Excellence in Research and Innovation for Humanity

International Science Index

Commenced in January 1999 Frequency: Monthly Edition: International Paper Count: 3

3
10005877
An Investigation into the Social Factors that Influence Sport Participation: A Case of Gymnastics in the Western Cape
Abstract:

Gymnastics is the umbrella term that represents seven different and unique disciplines of gymnastics. Men and women of all ages and abilities practice this sport, and participation in gymnastics can develop both gross and fine motor skills, strength, flexibility, coordination and balance. There are various social factors, such as a family’s socioeconomic status or accessibility to sports facilities that may play a role in affecting levels of participation. The aim of this study is to investigate the social factors that have an influence on gymnastics participation in the Western Cape. To this end, a qualitative approach is adopted to collect data. This study also adopts the ecological systems theory as the theoretical framework, and is used to analyze and interpret current social factors that directly or indirectly influence participation in gymnastics. The study’s objectives were to ascertain which social factors hinder participation, and which social factors promote participation, thus, coaches, parents and gymnasts participated in focus group discussions. Key informant interviews took place with experts in the field of gymnastics in the Western Cape. A thematic analysis was conducted on transcriptions from the focus group discussions and key informant interviews. Social factors investigated in this study occurred in the chronosystem, macrosystem, exosystem, mesosystem, and microsystem, and had both a direct and indirect influence on the gymnast’s continued participation. These systems are defined as the environment of the individual, in which they grow and develop. The research findings of this paper are used to draw conclusions and make specific recommendations for practice and further research. The information gathered in this study can assist all stakeholders within the field of gymnastics, such as parents, judges, coaches, gymnasts, and the supporting community which surround the participating gymnast.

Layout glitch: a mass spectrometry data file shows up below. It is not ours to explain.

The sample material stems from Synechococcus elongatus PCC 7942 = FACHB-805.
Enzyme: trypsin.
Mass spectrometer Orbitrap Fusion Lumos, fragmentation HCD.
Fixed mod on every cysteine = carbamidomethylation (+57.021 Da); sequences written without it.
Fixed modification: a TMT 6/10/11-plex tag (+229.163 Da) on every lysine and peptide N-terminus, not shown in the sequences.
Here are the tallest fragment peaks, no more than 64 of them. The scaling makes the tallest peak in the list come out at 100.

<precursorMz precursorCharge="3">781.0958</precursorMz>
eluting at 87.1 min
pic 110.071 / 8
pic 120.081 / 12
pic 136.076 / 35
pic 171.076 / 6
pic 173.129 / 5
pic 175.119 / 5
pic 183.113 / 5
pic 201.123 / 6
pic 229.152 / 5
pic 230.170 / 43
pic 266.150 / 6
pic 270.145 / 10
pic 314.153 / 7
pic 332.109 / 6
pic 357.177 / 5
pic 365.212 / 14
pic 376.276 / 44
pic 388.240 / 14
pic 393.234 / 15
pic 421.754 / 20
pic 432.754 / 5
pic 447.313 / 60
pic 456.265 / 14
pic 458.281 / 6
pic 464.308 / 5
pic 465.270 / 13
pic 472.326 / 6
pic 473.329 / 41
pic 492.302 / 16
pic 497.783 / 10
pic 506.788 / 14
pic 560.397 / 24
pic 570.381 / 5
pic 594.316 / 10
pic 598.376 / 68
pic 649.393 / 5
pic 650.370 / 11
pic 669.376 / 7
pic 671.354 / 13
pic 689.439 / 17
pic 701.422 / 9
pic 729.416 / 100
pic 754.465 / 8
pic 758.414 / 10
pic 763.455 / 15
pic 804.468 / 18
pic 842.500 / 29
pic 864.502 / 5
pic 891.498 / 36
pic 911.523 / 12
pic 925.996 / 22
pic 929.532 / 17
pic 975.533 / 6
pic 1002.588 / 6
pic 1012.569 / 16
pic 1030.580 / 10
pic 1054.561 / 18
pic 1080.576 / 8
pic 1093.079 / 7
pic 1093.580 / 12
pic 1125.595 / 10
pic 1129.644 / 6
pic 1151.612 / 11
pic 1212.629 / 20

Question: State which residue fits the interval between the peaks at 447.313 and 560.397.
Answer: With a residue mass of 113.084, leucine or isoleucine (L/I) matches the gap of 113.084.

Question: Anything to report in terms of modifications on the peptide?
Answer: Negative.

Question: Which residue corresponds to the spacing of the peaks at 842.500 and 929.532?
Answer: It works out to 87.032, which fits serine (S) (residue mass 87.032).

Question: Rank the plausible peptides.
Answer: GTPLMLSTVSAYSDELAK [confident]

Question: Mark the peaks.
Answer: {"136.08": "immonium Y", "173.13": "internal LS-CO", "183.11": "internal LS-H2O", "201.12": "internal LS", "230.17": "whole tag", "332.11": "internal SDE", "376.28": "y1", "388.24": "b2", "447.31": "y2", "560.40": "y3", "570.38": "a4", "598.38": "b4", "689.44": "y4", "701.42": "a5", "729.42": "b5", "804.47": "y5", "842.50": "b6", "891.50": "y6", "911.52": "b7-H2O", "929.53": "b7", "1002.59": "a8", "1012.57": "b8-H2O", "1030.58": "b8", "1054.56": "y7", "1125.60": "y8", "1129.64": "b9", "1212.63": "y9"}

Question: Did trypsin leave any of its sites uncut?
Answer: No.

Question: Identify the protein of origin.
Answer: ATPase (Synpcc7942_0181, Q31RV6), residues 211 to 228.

Digital Article Identifier (DAI):
2
10003218
The Extent to Which Social Factors Affect Urban Functional Mutations and Transformations
Abstract:
Contemporary metropolitan areas and large cities are dynamic, rapidly growing and continuously changing. Thus, urban transformations and mutations are not a new phenomenon, but rather a continuous process. Basic factors of urban transformation are related to development of technologies, globalisation, lifestyle, etc., which in combination with local factors have generated an extremely great variety of urban development conditions. This article discusses the main urbanisation processes in Lithuania during last 50-year period and social factors affecting urban functional mutations.
Digital Article Identifier (DAI):
1
4479
Clinical and Methodological Issues in the Research on the Rape Myth
Abstract: